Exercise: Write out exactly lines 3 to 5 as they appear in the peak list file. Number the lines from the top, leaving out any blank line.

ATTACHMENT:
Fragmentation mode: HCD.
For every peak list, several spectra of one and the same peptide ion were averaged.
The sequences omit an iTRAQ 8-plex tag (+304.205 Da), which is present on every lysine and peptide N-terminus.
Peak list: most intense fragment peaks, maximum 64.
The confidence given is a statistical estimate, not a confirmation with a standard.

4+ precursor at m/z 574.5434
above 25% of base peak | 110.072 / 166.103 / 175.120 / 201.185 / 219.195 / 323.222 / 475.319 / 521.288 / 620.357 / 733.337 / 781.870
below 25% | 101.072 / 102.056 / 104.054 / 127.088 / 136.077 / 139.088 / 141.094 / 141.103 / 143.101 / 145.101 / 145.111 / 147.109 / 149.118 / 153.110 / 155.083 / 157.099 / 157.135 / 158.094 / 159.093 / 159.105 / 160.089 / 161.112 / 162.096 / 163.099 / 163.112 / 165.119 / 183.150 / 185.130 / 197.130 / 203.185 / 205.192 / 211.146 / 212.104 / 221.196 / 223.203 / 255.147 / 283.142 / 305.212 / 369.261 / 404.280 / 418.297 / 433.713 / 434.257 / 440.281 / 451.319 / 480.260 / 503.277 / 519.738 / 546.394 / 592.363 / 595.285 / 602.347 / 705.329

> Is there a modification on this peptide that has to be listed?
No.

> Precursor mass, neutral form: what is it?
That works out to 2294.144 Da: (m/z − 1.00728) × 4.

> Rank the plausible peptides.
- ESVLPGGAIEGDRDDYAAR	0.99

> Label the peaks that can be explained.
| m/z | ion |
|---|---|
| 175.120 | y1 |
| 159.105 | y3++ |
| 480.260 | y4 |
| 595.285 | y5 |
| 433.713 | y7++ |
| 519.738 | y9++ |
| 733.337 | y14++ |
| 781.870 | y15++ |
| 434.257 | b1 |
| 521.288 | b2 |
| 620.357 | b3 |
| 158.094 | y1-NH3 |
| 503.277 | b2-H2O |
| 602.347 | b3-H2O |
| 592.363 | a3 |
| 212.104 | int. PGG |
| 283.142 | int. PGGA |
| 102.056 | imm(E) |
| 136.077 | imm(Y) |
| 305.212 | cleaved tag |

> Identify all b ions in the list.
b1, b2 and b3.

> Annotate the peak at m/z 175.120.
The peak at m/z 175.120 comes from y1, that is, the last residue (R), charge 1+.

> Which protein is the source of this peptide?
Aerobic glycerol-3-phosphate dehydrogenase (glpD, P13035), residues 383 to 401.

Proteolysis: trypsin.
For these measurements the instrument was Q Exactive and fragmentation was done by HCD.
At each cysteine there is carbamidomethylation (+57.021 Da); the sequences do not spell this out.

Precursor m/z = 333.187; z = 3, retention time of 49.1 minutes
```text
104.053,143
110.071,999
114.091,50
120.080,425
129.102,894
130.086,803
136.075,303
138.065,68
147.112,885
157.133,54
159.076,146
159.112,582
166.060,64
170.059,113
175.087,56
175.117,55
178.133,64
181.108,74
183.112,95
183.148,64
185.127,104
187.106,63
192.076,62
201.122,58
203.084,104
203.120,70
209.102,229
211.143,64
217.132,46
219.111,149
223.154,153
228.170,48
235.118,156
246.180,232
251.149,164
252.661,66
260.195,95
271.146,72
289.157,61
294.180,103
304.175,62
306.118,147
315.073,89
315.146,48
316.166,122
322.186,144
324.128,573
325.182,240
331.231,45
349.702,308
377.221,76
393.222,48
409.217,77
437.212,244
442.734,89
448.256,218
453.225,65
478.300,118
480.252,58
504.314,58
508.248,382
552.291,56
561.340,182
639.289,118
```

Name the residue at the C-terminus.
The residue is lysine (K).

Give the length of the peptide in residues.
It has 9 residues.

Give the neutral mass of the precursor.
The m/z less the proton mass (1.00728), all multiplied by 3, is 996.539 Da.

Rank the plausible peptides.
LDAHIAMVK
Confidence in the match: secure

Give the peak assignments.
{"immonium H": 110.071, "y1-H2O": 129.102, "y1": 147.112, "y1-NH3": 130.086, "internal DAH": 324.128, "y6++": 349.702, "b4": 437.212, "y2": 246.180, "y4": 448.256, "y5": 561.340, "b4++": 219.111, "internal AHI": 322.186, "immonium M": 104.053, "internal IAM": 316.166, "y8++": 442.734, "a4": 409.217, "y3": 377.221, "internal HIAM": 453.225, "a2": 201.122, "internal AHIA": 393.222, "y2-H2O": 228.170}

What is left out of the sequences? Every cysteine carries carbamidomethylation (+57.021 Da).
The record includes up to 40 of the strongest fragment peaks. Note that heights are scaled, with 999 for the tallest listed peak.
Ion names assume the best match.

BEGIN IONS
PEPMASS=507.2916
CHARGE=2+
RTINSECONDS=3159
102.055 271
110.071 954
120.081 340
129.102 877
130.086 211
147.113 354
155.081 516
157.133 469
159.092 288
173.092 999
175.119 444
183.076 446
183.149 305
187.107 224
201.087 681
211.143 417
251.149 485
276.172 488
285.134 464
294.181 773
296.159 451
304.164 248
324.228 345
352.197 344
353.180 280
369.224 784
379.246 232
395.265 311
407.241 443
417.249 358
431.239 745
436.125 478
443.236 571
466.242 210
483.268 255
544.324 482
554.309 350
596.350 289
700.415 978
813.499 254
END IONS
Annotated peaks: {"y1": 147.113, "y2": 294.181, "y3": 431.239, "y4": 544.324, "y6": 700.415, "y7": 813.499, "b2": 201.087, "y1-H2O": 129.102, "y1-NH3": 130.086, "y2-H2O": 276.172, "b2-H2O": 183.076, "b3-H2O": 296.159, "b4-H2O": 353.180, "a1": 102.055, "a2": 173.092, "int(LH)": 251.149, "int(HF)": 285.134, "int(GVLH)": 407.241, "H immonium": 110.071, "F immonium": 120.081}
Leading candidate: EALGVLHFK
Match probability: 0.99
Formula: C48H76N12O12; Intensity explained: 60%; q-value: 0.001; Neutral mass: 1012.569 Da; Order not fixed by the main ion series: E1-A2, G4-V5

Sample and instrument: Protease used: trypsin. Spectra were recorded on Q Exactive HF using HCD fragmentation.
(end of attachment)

The sequences omit an iTRAQ 8-plex tag (+304.205 Da), which is present on every lysine and peptide N-terminus.
Peak list: most intense fragment peaks, maximum 64.
The confidence given is a statistical estimate, not a confirmation with a standard.